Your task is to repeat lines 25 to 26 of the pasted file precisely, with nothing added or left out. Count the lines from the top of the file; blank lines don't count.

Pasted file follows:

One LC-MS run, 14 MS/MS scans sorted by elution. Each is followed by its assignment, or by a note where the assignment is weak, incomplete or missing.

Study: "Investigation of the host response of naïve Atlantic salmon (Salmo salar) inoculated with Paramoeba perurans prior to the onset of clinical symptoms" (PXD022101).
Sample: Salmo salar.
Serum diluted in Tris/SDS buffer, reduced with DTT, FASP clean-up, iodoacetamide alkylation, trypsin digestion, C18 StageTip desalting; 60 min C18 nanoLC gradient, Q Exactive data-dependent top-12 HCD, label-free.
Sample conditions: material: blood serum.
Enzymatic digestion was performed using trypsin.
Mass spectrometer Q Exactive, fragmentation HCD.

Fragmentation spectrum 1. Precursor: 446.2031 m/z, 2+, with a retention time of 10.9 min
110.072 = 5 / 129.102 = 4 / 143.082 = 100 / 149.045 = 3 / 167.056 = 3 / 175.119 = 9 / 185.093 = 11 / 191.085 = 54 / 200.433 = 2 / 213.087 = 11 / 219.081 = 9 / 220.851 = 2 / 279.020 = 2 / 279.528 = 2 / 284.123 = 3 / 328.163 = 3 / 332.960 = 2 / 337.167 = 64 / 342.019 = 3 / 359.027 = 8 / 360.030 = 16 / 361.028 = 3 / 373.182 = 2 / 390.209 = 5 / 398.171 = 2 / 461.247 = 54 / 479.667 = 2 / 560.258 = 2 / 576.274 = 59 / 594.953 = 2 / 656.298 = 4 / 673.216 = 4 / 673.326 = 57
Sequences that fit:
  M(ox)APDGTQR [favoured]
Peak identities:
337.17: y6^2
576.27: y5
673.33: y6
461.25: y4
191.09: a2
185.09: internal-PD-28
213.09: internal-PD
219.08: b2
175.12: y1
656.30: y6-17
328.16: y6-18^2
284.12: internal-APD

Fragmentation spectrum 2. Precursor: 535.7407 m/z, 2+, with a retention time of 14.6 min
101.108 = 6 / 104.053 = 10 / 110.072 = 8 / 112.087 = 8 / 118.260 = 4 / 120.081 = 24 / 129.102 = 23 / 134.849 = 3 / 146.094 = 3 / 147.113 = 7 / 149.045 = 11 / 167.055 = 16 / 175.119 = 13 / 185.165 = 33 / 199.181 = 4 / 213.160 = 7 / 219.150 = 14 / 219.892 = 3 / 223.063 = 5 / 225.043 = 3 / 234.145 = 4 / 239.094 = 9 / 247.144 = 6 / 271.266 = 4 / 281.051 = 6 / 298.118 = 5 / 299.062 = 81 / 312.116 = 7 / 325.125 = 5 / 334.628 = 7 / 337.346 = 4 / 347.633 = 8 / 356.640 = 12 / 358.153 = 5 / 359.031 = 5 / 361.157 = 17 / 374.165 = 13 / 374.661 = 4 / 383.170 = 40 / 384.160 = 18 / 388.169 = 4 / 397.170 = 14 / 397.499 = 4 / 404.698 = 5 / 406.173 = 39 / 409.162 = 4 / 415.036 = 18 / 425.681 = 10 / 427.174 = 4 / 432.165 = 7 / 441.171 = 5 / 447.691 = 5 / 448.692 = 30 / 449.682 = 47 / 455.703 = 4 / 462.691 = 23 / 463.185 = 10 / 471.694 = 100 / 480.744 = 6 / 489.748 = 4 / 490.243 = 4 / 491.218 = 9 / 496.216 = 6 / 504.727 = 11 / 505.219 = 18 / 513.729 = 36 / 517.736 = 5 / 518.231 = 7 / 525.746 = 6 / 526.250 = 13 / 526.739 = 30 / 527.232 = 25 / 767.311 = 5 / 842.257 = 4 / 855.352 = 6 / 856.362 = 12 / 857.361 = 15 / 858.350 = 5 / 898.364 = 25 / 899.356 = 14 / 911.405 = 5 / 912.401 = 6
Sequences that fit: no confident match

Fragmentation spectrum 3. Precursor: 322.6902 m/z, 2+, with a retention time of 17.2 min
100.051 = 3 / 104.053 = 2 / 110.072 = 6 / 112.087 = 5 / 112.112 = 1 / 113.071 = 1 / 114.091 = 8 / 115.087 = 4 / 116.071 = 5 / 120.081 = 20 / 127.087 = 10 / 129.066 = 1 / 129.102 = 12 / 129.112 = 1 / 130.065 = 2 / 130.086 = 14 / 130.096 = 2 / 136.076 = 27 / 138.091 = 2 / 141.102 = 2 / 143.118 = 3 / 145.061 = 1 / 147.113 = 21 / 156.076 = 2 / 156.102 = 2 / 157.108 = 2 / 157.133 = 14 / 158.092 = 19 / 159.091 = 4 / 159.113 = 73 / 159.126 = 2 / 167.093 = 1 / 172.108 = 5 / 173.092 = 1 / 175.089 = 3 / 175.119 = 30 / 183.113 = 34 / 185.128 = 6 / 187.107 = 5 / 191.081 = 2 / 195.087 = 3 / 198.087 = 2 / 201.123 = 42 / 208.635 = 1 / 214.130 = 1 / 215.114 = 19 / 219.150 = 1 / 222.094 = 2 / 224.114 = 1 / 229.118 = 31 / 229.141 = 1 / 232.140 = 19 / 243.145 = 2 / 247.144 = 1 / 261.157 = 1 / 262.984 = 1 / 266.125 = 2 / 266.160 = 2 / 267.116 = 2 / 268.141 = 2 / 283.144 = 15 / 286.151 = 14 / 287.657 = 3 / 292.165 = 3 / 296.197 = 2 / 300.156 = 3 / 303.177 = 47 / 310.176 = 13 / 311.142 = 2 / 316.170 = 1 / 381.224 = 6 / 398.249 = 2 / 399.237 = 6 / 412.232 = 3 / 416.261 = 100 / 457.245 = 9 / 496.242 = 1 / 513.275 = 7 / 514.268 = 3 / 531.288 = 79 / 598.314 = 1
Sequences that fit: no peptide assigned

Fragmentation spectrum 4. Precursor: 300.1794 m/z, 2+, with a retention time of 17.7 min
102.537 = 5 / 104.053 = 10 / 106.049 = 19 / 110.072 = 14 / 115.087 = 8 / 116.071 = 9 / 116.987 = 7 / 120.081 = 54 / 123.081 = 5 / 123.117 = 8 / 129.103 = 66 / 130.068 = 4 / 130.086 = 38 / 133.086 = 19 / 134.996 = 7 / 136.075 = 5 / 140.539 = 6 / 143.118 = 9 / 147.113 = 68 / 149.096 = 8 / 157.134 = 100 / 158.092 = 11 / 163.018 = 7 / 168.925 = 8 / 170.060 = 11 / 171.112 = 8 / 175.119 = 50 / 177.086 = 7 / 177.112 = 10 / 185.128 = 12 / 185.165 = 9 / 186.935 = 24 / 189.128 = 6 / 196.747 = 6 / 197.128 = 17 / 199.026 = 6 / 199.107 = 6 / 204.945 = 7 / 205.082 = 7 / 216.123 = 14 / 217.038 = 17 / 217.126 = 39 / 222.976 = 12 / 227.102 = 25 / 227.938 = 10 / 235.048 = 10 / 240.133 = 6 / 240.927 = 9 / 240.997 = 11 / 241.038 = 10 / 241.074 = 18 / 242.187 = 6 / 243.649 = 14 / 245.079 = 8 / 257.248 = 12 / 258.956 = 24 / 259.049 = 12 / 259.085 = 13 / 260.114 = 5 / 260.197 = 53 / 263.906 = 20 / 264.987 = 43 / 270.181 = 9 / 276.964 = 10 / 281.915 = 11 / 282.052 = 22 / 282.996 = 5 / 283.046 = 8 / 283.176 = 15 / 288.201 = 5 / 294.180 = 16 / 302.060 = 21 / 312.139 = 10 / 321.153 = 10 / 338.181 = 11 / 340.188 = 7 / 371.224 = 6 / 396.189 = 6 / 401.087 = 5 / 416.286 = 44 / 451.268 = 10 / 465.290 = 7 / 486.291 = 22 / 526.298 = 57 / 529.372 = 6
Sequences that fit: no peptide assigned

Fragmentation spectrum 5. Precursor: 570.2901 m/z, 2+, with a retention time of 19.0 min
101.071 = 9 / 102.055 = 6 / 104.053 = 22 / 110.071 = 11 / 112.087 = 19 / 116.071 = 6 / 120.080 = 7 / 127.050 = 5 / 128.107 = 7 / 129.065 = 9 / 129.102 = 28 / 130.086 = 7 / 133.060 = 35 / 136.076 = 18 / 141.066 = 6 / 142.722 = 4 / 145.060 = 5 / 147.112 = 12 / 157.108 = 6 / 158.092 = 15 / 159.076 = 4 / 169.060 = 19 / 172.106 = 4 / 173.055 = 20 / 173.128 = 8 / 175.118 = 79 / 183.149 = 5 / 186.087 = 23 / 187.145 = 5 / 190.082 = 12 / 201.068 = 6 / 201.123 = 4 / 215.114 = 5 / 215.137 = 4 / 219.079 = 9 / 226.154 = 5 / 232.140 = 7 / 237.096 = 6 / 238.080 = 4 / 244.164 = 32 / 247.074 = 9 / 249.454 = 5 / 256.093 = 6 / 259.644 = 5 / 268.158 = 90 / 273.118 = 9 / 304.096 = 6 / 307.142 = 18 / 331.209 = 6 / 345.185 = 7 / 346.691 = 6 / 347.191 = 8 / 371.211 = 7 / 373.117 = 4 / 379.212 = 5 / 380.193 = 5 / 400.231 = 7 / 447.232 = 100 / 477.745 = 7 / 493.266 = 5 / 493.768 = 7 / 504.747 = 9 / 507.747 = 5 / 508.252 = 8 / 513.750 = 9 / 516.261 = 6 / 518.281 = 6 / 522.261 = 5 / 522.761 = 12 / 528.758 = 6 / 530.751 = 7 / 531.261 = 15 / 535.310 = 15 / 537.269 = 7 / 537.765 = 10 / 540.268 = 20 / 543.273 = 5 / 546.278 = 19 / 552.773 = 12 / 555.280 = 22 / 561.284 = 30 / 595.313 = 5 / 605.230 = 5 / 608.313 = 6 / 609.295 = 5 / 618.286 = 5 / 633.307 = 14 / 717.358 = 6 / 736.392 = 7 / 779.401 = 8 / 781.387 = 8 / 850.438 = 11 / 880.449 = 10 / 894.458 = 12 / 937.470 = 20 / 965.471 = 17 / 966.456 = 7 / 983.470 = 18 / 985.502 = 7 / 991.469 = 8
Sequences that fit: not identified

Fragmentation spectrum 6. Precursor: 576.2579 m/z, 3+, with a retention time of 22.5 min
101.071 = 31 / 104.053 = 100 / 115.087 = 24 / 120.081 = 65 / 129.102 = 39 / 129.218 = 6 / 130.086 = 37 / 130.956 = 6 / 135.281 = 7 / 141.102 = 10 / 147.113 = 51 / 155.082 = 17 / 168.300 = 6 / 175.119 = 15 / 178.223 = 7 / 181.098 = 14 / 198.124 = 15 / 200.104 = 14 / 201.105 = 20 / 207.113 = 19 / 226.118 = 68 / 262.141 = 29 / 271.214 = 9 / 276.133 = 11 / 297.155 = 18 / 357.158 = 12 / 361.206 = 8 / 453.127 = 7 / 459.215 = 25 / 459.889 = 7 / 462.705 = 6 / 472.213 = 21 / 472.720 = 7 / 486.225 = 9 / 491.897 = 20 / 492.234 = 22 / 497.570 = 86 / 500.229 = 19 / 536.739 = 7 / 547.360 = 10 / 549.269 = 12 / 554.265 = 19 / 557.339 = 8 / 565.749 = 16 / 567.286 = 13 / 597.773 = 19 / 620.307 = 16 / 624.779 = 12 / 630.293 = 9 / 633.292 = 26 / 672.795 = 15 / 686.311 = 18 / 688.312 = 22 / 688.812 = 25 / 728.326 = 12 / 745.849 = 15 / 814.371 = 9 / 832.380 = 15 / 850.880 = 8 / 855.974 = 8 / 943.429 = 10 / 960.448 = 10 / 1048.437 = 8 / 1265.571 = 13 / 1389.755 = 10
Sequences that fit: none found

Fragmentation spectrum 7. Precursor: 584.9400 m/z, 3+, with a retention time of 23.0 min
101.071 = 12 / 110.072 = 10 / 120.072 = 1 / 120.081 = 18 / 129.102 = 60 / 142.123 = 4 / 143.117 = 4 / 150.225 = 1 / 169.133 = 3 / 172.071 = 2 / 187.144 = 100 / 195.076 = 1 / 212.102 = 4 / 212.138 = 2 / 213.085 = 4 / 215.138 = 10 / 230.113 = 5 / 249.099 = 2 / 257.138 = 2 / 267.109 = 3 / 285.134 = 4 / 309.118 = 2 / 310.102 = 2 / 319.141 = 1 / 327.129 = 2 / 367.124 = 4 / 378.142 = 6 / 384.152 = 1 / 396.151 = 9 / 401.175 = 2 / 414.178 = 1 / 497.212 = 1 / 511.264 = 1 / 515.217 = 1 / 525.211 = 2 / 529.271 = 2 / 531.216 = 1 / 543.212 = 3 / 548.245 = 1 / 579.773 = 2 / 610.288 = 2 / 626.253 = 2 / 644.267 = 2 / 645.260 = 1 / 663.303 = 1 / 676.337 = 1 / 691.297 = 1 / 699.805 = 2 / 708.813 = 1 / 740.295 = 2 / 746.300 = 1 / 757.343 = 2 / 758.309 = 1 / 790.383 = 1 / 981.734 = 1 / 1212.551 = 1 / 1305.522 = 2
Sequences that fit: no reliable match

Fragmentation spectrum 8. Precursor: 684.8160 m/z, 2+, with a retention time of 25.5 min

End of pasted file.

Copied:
Fragmentation spectrum 2. Precursor: 535.7407 m/z, 2+, with a retention time of 14.6 min
101.108 = 6 / 104.053 = 10 / 110.072 = 8 / 112.087 = 8 / 118.260 = 4 / 120.081 = 24 / 129.102 = 23 / 134.849 = 3 / 146.094 = 3 / 147.113 = 7 / 149.045 = 11 / 167.055 = 16 / 175.119 = 13 / 185.165 = 33 / 199.181 = 4 / 213.160 = 7 / 219.150 = 14 / 219.892 = 3 / 223.063 = 5 / 225.043 = 3 / 234.145 = 4 / 239.094 = 9 / 247.144 = 6 / 271.266 = 4 / 281.051 = 6 / 298.118 = 5 / 299.062 = 81 / 312.116 = 7 / 325.125 = 5 / 334.628 = 7 / 337.346 = 4 / 347.633 = 8 / 356.640 = 12 / 358.153 = 5 / 359.031 = 5 / 361.157 = 17 / 374.165 = 13 / 374.661 = 4 / 383.170 = 40 / 384.160 = 18 / 388.169 = 4 / 397.170 = 14 / 397.499 = 4 / 404.698 = 5 / 406.173 = 39 / 409.162 = 4 / 415.036 = 18 / 425.681 = 10 / 427.174 = 4 / 432.165 = 7 / 441.171 = 5 / 447.691 = 5 / 448.692 = 30 / 449.682 = 47 / 455.703 = 4 / 462.691 = 23 / 463.185 = 10 / 471.694 = 100 / 480.744 = 6 / 489.748 = 4 / 490.243 = 4 / 491.218 = 9 / 496.216 = 6 / 504.727 = 11 / 505.219 = 18 / 513.729 = 36 / 517.736 = 5 / 518.231 = 7 / 525.746 = 6 / 526.250 = 13 / 526.739 = 30 / 527.232 = 25 / 767.311 = 5 / 842.257 = 4 / 855.352 = 6 / 856.362 = 12 / 857.361 = 15 / 858.350 = 5 / 898.364 = 25 / 899.356 = 14 / 911.405 = 5 / 912.401 = 6